Hurricane Nate (2011)
|Category 1 hurricane (SSHWS/NWS)|
|Formed||September 7, 2011|
|Dissipated||September 12, 2011|
|(Remnant low after September 11)|
|Highest winds||1-minute sustained: 75 mph (120 km/h)
|Lowest pressure||994 mbar (hPa); 29.35 inHg|
|Fatalities||4 direct, 1 indirect|
|Part of the 2011 Atlantic hurricane season|
Hurricane Nate caused minor damage in southeastern Mexico in mid-September 2011. The sixteenth named storm and fourth hurricane of the 2011 Atlantic hurricane season, Nate originated from a frontal trough in the Bay of Campeche on September 7. Within a weak steering environment, the storm meandered southwestward while gradually gaining strength. Though classified as a tropical storm operationally, data during a post-season review indicated that Nate briefly attained Category 1 hurricane status on the Saffir–Simpson hurricane wind scale on September 8. As a result of its slow motion, the storm caused significant upwelling, leading to a marked decrease in convection, and weakening accordingly. On September 11, Nate moved ashore Mexico as a tropical storm, producing several inches of rainfall and damaging several hundred structures. Ten oil rig workers went missing; seven were rescued, but one died of an unknown cause, and three other bodies were later recovered. In Veracruz, a boy was killed after being struck by lightning.
On September 5, a frontal trough, the same responsible for the extratropical transition of Tropical Storm Lee, passed through the western Gulf of Mexico before stalling in the central Gulf of Mexico and Bay of Campeche. At the tail-end of the trough, increased shower and thunderstorm activity associated with a developing low-pressure area prompted the National Hurricane Center (NHC) to begin monitoring the disturbance for tropical cyclone formation the next day. The low separated from the front early on September 7, but convection was too disorganized for classification at the time. By 1800 UTC, however, a curved band developed in the western semicircle of the circulation. In accordance with satellite imagery, surface observations from land and oil rigs, and data from a reconnaissance aircraft, the disturbance was upgraded to Tropical Storm Nate, positioned roughly 160 mi (260 km) north of Villahermosa, Mexico.
Within a weak steering environment between a mid-level ridge over northern Mexico and a mid-level ridge over the northern Caribbean Sea, Nate drifted slowly southwestward initially. Though an abundance of dry air was expected to limit a rapid rate of intensification, warm sea surface temperatures and light to moderate wind shear allowed for gradual strengthening. Operationally, the system attained its peak intensity with maximum sustained winds of 70 mph (110 km/h) and a minimum barometric pressure of 994 mb (29.35 inHg) on September 8. However, as part of its post-season routine, the NHC received data from an offshore oil rig in the southeastern quadrant of the system that yielded maximum sustained surface winds of 77 mph (124 km/h); as a result, Nate was re-designated as a Category 1 hurricane on the Saffir–Simpson hurricane wind scale while centered approximately 80 mi (130 km) north-northwest of Ciudad del Carmen, Mexico. Following peak intensity, the storm's broad wind field and slow forward motion led to significant ocean upwelling. With cooler sea surface temperatures and low ocean heat content, the coverage of deep convection decreased and Nate weakened to a tropical storm at 0600 UTC on September 9.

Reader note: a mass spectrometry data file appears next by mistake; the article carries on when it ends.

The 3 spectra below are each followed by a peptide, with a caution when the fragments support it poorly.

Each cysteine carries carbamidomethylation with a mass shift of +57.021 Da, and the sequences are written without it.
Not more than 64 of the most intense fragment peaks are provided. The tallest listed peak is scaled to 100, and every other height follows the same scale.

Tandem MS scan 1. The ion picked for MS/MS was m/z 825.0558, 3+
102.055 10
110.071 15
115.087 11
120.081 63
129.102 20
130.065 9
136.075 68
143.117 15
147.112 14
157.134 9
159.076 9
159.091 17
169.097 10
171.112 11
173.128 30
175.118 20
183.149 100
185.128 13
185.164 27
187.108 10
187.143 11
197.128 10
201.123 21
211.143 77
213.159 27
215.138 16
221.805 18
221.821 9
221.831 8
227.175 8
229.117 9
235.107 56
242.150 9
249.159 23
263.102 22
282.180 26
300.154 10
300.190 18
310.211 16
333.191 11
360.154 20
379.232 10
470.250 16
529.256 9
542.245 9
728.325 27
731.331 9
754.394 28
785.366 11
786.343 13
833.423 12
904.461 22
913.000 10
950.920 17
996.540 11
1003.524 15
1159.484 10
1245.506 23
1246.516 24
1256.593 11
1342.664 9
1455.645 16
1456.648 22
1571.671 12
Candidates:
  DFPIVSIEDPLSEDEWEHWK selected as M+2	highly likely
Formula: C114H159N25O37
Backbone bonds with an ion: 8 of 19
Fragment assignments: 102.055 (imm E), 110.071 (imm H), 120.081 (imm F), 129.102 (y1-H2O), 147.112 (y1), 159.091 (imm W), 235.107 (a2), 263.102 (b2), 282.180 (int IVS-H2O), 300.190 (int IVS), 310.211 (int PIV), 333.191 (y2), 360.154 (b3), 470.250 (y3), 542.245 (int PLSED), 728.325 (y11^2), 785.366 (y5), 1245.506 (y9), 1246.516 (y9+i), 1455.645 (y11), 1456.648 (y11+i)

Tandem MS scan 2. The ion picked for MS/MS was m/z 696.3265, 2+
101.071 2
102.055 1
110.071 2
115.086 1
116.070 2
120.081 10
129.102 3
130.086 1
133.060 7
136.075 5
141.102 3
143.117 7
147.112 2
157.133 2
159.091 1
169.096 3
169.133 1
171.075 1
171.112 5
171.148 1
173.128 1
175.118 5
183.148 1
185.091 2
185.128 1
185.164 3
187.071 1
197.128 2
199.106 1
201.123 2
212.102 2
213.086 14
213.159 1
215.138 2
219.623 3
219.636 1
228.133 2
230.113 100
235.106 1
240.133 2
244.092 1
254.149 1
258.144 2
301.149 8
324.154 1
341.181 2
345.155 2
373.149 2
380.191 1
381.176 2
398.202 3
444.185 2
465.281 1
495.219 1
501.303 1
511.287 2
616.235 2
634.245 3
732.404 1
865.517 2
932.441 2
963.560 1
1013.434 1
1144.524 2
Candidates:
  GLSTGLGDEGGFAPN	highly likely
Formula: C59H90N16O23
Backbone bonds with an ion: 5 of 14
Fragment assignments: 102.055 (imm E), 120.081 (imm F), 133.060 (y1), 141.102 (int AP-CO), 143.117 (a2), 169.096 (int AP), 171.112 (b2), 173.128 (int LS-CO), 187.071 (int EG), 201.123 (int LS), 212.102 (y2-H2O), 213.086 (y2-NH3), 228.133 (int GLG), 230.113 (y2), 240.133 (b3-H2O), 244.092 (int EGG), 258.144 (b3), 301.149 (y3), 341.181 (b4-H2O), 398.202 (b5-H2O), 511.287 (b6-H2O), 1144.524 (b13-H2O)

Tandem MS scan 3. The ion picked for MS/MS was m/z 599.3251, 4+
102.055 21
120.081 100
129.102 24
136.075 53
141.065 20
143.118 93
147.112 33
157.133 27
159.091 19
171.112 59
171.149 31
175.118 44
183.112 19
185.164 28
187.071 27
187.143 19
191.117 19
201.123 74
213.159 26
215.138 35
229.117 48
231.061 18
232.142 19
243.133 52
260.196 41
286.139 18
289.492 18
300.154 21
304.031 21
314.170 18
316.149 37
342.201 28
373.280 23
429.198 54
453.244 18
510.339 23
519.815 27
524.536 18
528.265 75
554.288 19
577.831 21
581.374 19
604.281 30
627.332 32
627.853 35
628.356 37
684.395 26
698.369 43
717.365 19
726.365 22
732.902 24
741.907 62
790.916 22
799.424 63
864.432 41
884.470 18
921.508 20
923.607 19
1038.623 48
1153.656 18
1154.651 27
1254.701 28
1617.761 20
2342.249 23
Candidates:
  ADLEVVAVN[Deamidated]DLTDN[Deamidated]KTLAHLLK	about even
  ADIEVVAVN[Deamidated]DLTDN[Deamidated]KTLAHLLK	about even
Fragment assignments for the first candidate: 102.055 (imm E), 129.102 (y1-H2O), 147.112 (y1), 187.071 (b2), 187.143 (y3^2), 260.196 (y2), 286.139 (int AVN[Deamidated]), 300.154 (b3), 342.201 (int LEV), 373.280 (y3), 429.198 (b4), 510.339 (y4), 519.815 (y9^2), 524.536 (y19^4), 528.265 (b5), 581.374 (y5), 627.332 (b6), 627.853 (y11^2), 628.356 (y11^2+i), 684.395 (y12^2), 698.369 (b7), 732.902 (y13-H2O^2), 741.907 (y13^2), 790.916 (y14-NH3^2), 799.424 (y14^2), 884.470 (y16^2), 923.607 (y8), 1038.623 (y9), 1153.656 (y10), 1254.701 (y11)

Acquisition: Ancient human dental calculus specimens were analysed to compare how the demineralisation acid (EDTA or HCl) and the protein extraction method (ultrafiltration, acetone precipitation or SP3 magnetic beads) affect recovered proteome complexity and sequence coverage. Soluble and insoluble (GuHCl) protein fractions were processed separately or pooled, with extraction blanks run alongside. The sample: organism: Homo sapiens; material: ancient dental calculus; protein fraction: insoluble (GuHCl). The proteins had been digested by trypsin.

While accelerating west-northwest and eventually westward in response to an eastward shift in the ridge over Mexico, Nate moved away from cooler ocean temperatures, briefly allowing it to gain strength on September 10. By the next day, however, increasingly dry, low- to mid-level air wrapped into the circulation, causing associated convection to collapse. At 1600 UTC on September 11, the system made landfall near Barra de Tecolutla, Mexico, with winds of 45 mph (75 km/h). The rugged terrain of Mexico caused Nate to rapidly weaken once inland, and the cyclone degenerated into a remnant low by 0000 UTC on September 12, about 20 mi (30 km) west of Poza Rica, Mexico. The circulation dissipated six hours later, at 1200 UTC on September 12.